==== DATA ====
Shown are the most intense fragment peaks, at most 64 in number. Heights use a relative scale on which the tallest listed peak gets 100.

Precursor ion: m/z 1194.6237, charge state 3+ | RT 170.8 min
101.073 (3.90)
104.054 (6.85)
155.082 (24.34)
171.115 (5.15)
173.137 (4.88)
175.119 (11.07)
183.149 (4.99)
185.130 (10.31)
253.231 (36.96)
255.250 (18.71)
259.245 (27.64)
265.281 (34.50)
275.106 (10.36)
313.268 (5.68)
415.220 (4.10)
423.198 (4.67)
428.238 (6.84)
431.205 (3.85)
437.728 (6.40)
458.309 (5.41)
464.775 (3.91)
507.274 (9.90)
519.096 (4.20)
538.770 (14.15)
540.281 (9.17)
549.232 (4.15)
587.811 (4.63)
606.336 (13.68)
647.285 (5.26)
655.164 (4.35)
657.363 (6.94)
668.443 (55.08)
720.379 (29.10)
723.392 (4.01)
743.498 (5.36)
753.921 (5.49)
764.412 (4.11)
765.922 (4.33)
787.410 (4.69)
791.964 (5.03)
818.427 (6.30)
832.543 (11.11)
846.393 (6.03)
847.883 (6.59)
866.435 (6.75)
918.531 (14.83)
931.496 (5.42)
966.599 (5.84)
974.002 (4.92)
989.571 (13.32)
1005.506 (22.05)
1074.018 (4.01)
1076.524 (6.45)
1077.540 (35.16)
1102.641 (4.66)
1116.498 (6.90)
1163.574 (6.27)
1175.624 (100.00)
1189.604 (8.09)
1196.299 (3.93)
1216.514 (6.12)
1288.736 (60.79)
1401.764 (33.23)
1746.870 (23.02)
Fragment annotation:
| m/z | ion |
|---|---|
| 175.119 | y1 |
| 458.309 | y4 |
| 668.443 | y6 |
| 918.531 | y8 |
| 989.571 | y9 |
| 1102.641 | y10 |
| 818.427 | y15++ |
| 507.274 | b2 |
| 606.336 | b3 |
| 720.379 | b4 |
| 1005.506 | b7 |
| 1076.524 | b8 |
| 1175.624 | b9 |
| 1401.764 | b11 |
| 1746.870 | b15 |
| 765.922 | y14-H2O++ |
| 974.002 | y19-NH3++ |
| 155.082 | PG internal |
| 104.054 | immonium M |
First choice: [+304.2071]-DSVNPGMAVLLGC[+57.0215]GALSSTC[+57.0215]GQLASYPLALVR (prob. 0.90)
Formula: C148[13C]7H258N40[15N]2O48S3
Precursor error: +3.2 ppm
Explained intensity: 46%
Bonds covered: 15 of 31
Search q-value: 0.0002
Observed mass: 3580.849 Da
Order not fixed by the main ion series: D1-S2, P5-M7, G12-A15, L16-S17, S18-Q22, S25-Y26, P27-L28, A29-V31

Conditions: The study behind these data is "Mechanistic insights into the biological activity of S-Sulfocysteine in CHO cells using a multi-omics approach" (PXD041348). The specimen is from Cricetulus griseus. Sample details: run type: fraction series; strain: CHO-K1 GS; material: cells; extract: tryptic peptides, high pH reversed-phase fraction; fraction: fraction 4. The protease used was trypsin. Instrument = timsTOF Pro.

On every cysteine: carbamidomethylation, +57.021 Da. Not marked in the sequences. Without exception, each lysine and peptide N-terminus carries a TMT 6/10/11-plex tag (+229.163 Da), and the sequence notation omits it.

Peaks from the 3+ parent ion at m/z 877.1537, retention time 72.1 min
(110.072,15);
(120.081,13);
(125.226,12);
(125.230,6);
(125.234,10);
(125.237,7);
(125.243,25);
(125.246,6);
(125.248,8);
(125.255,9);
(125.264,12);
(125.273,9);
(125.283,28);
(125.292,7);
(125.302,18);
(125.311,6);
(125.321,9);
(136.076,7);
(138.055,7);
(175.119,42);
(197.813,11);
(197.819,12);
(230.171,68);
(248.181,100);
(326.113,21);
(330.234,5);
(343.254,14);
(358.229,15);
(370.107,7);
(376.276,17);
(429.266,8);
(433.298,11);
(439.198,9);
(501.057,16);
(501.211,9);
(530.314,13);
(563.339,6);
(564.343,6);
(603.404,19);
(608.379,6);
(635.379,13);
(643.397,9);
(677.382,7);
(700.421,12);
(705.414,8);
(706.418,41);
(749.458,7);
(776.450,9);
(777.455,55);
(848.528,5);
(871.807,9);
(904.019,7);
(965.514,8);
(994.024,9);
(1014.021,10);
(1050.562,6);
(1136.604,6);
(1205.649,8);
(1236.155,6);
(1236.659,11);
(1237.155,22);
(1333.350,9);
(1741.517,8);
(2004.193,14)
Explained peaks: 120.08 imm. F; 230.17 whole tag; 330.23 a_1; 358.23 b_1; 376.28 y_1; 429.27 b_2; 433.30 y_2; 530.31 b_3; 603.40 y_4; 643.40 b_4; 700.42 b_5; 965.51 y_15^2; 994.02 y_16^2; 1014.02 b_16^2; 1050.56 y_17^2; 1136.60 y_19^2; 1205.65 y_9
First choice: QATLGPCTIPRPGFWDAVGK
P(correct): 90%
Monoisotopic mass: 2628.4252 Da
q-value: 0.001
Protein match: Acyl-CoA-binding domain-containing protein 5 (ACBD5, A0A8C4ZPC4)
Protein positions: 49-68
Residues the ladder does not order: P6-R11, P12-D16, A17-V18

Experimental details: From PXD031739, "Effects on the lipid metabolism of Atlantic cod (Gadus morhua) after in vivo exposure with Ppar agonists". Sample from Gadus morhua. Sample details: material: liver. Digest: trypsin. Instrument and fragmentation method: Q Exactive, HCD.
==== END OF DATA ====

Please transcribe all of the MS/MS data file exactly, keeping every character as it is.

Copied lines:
Shown are the most intense fragment peaks, at most 64 in number. Heights use a relative scale on which the tallest listed peak gets 100.

Precursor ion: m/z 1194.6237, charge state 3+ | RT 170.8 min
101.073 (3.90)
104.054 (6.85)
155.082 (24.34)
171.115 (5.15)
173.137 (4.88)
175.119 (11.07)
183.149 (4.99)
185.130 (10.31)
253.231 (36.96)
255.250 (18.71)
259.245 (27.64)
265.281 (34.50)
275.106 (10.36)
313.268 (5.68)
415.220 (4.10)
423.198 (4.67)
428.238 (6.84)
431.205 (3.85)
437.728 (6.40)
458.309 (5.41)
464.775 (3.91)
507.274 (9.90)
519.096 (4.20)
538.770 (14.15)
540.281 (9.17)
549.232 (4.15)
587.811 (4.63)
606.336 (13.68)
647.285 (5.26)
655.164 (4.35)
657.363 (6.94)
668.443 (55.08)
720.379 (29.10)
723.392 (4.01)
743.498 (5.36)
753.921 (5.49)
764.412 (4.11)
765.922 (4.33)
787.410 (4.69)
791.964 (5.03)
818.427 (6.30)
832.543 (11.11)
846.393 (6.03)
847.883 (6.59)
866.435 (6.75)
918.531 (14.83)
931.496 (5.42)
966.599 (5.84)
974.002 (4.92)
989.571 (13.32)
1005.506 (22.05)
1074.018 (4.01)
1076.524 (6.45)
1077.540 (35.16)
1102.641 (4.66)
1116.498 (6.90)
1163.574 (6.27)
1175.624 (100.00)
1189.604 (8.09)
1196.299 (3.93)
1216.514 (6.12)
1288.736 (60.79)
1401.764 (33.23)
1746.870 (23.02)
Fragment annotation:
| m/z | ion |
|---|---|
| 175.119 | y1 |
| 458.309 | y4 |
| 668.443 | y6 |
| 918.531 | y8 |
| 989.571 | y9 |
| 1102.641 | y10 |
| 818.427 | y15++ |
| 507.274 | b2 |
| 606.336 | b3 |
| 720.379 | b4 |
| 1005.506 | b7 |
| 1076.524 | b8 |
| 1175.624 | b9 |
| 1401.764 | b11 |
| 1746.870 | b15 |
| 765.922 | y14-H2O++ |
| 974.002 | y19-NH3++ |
| 155.082 | PG internal |
| 104.054 | immonium M |
First choice: [+304.2071]-DSVNPGMAVLLGC[+57.0215]GALSSTC[+57.0215]GQLASYPLALVR (prob. 0.90)
Formula: C148[13C]7H258N40[15N]2O48S3
Precursor error: +3.2 ppm
Explained intensity: 46%
Bonds covered: 15 of 31
Search q-value: 0.0002
Observed mass: 3580.849 Da
Order not fixed by the main ion series: D1-S2, P5-M7, G12-A15, L16-S17, S18-Q22, S25-Y26, P27-L28, A29-V31

Conditions: The study behind these data is "Mechanistic insights into the biological activity of S-Sulfocysteine in CHO cells using a multi-omics approach" (PXD041348). The specimen is from Cricetulus griseus. Sample details: run type: fraction series; strain: CHO-K1 GS; material: cells; extract: tryptic peptides, high pH reversed-phase fraction; fraction: fraction 4. The protease used was trypsin. Instrument = timsTOF Pro.

On every cysteine: carbamidomethylation, +57.021 Da. Not marked in the sequences. Without exception, each lysine and peptide N-terminus carries a TMT 6/10/11-plex tag (+229.163 Da), and the sequence notation omits it.

Peaks from the 3+ parent ion at m/z 877.1537, retention time 72.1 min
(110.072,15);
(120.081,13);
(125.226,12);
(125.230,6);
(125.234,10);
(125.237,7);
(125.243,25);
(125.246,6);
(125.248,8);
(125.255,9);
(125.264,12);
(125.273,9);
(125.283,28);
(125.292,7);
(125.302,18);
(125.311,6);
(125.321,9);
(136.076,7);
(138.055,7);
(175.119,42);
(197.813,11);
(197.819,12);
(230.171,68);
(248.181,100);
(326.113,21);
(330.234,5);
(343.254,14);
(358.229,15);
(370.107,7);
(376.276,17);
(429.266,8);
(433.298,11);
(439.198,9);
(501.057,16);
(501.211,9);
(530.314,13);
(563.339,6);
(564.343,6);
(603.404,19);
(608.379,6);
(635.379,13);
(643.397,9);
(677.382,7);
(700.421,12);
(705.414,8);
(706.418,41);
(749.458,7);
(776.450,9);
(777.455,55);
(848.528,5);
(871.807,9);
(904.019,7);
(965.514,8);
(994.024,9);
(1014.021,10);
(1050.562,6);
(1136.604,6);
(1205.649,8);
(1236.155,6);
(1236.659,11);
(1237.155,22);
(1333.350,9);
(1741.517,8);
(2004.193,14)
Explained peaks: 120.08 imm. F; 230.17 whole tag; 330.23 a_1; 358.23 b_1; 376.28 y_1; 429.27 b_2; 433.30 y_2; 530.31 b_3; 603.40 y_4; 643.40 b_4; 700.42 b_5; 965.51 y_15^2; 994.02 y_16^2; 1014.02 b_16^2; 1050.56 y_17^2; 1136.60 y_19^2; 1205.65 y_9
First choice: QATLGPCTIPRPGFWDAVGK
P(correct): 90%
Monoisotopic mass: 2628.4252 Da
q-value: 0.001
Protein match: Acyl-CoA-binding domain-containing protein 5 (ACBD5, A0A8C4ZPC4)
Protein positions: 49-68
Residues the ladder does not order: P6-R11, P12-D16, A17-V18

Experimental details: From PXD031739, "Effects on the lipid metabolism of Atlantic cod (Gadus morhua) after in vivo exposure with Ppar agonists". Sample from Gadus morhua. Sample details: material: liver. Digest: trypsin. Instrument and fragmentation method: Q Exactive, HCD.